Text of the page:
FAQs


What is a forensic psychiatrist?
A forensic psychiatrist is a physician who has training and experience related to the interface between the law and psychiatric issues.

 

What do forensic psychiatrists do?
Forensic psychiatrists provide psychiatric consultation on a wide variety of medicolegal matters.  They gather information by interviewing and evaluating individuals and reviewing relevant records and documents. Often, forensic psychiatrists communicate their medical opinions in reports, and sometimes through expert witness testimony at trial.

 

How is forensic psychiatry useful to the legal process?
When legal matters involve issues outside the knowledge of the average person, lawyers and judges may consult professionals with specialized knowledge. Such professionals are often called “experts” or “expert witnesses.”  Psychiatric expert witnesses offer opinions that help the trier of fact understand the medical issues that are relevant to the particular legal questions.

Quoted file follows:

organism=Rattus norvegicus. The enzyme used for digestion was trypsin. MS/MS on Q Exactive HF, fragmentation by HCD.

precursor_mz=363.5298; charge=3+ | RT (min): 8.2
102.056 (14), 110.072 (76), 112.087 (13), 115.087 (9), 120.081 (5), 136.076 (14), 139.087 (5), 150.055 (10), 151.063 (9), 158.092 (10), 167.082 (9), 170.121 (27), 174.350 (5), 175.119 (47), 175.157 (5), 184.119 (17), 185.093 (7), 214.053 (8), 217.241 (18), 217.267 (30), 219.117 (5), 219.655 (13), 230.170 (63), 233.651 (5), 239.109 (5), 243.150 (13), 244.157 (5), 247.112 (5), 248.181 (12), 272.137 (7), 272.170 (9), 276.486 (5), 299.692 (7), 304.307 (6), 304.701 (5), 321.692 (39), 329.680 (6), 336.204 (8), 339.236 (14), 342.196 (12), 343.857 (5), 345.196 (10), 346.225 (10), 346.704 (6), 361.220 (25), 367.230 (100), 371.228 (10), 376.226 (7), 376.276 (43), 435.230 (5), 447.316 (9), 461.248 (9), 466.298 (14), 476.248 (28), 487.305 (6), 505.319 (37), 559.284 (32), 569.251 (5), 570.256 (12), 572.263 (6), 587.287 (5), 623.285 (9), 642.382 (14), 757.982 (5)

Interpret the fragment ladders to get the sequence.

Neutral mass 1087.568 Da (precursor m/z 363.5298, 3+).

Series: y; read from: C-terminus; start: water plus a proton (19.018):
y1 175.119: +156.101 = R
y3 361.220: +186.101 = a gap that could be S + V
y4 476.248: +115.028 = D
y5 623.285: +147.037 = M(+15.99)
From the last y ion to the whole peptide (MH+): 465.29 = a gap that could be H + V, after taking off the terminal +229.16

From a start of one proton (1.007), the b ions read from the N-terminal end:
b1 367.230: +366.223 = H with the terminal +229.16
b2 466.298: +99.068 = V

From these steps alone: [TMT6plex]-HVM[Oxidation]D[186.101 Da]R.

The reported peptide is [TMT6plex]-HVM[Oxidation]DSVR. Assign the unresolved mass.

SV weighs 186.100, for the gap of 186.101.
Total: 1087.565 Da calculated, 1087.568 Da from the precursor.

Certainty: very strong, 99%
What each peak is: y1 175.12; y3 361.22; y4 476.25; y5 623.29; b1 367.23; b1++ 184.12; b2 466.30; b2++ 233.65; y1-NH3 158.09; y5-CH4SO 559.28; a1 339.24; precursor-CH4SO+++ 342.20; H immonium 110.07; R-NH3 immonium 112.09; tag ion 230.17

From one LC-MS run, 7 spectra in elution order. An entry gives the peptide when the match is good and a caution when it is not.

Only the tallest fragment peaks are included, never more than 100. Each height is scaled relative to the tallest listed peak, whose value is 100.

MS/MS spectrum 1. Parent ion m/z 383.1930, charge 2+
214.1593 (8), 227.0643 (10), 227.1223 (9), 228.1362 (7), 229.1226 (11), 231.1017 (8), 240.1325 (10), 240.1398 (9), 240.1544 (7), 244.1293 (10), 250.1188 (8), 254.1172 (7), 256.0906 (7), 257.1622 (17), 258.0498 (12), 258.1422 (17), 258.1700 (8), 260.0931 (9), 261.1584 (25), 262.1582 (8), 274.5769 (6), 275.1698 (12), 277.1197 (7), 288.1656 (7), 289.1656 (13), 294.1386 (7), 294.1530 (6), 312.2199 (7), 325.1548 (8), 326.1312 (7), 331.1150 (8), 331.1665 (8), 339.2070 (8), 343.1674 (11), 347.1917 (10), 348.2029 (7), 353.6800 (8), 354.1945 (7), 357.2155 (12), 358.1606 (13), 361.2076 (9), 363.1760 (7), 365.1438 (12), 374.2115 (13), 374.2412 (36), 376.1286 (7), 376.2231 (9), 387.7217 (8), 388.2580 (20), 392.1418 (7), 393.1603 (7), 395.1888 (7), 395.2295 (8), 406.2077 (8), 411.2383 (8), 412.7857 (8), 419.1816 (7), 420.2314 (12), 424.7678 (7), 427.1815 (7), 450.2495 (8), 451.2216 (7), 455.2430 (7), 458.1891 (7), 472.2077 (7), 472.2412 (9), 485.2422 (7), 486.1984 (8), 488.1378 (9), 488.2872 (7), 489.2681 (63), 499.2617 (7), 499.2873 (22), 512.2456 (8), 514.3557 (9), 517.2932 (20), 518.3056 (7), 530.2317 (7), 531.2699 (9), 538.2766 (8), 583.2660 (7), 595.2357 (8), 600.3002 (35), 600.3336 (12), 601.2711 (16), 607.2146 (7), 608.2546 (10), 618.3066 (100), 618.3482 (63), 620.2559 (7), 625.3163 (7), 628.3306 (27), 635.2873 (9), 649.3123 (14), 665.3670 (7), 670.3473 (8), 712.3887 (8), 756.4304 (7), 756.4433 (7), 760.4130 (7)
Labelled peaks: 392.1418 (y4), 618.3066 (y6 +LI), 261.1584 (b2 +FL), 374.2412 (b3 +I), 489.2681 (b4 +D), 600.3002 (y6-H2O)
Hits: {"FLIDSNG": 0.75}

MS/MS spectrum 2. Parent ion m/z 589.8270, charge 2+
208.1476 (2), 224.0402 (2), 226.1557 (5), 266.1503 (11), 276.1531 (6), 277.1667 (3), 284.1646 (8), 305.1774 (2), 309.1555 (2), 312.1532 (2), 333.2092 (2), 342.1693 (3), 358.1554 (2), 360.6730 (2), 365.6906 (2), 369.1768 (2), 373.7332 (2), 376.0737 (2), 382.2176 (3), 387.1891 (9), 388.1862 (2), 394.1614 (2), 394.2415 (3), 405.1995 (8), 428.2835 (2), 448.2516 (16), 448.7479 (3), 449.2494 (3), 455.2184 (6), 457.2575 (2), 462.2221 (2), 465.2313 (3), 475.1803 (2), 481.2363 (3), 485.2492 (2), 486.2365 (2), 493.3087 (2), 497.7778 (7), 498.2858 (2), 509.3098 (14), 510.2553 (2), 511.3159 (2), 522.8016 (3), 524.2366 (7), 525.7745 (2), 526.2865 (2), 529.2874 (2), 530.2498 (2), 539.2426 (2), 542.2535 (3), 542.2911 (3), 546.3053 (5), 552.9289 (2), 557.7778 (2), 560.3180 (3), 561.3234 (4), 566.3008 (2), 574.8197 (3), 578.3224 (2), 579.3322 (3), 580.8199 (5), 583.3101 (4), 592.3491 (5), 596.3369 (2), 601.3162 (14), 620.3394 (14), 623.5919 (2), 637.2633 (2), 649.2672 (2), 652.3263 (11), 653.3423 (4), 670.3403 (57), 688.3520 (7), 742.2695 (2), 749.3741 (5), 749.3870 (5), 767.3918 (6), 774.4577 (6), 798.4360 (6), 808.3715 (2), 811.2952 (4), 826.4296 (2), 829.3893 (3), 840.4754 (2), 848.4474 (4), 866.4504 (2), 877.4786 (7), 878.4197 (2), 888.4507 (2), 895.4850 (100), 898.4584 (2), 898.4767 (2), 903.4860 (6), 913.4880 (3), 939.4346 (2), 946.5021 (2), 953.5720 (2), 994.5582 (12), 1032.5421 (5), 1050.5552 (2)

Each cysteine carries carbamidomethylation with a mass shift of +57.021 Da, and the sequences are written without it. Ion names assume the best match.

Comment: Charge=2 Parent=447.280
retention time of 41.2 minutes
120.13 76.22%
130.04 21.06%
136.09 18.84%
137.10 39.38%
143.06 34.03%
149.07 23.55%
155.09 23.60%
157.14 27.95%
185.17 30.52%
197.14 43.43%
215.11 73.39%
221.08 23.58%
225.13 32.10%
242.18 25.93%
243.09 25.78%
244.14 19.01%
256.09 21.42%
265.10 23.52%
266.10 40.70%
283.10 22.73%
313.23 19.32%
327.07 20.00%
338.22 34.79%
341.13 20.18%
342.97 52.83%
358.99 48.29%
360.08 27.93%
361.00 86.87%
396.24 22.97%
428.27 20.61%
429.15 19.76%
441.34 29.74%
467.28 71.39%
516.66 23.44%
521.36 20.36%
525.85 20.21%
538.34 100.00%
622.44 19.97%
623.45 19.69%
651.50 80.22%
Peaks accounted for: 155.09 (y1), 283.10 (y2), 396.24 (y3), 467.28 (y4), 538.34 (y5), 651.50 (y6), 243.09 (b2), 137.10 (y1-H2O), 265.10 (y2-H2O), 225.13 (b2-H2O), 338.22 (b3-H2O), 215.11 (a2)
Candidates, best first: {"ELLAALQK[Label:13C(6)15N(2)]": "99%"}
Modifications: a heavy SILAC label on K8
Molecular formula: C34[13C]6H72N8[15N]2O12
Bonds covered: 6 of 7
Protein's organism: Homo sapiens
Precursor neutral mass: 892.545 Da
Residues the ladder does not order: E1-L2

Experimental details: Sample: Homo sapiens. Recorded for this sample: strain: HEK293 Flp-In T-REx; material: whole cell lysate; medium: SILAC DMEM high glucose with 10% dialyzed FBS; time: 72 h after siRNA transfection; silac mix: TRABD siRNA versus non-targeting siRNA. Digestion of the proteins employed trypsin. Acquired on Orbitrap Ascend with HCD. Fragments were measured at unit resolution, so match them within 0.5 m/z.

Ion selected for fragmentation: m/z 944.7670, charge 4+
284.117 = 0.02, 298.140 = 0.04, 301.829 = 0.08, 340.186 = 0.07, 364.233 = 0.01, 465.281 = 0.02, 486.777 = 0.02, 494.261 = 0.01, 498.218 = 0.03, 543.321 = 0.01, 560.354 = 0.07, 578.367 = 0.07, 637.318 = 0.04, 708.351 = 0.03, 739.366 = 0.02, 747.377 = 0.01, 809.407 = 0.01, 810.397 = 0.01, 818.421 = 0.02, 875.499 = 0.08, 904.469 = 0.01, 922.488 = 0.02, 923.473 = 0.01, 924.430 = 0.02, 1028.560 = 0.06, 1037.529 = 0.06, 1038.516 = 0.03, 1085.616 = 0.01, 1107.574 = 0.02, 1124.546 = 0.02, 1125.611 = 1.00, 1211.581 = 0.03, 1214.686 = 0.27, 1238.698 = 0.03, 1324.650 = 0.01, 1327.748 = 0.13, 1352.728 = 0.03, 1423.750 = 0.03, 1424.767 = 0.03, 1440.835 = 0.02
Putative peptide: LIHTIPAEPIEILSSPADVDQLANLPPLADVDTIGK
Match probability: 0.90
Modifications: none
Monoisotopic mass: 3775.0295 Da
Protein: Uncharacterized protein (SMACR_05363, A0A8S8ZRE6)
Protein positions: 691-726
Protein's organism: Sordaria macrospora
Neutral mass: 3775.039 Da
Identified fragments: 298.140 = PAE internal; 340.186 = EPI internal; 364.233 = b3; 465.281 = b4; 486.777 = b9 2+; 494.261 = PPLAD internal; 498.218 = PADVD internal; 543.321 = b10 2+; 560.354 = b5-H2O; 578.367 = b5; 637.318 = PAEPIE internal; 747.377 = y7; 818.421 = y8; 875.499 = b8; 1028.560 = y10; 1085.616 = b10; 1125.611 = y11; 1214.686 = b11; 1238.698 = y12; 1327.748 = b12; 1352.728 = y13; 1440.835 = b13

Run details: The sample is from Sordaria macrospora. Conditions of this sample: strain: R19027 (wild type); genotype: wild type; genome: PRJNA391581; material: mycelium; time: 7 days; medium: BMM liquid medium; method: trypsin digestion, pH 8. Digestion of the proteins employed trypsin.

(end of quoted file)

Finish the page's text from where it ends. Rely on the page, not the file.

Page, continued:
Are forensic psychiatrists the same as forensic psychologists?
Forensic psychiatrists are not the same as forensic psychologists. Psychiatrists are medical doctors who have received either an MD or a DO degree. They have also completed a psychiatry residency program. Forensic psychologists have completed a graduate psychology degree, such as a PhD or PsyD.  Forensic psychiatrists and psychologists sometimes consult and/or collaborate with one another, depending on the specific situation.

 

Do forensic psychiatrists advocate for a particular side in a legal case?
Although psychiatric expert witnesses advocate for their opinions, it is unethical for them to advocate for one side or the other in a legal matter. The American Academy of Psychiatry and the Law’s Ethical Guidelines for the Practice of Forensic Psychiatry state, “When psychiatrists function as experts within the legal process, they should adhere to the principle of honesty and should strive for objectivity.” Psychiatric experts sometimes disagree, but they should come to their conclusions in a manner that is as objective and independent as possible.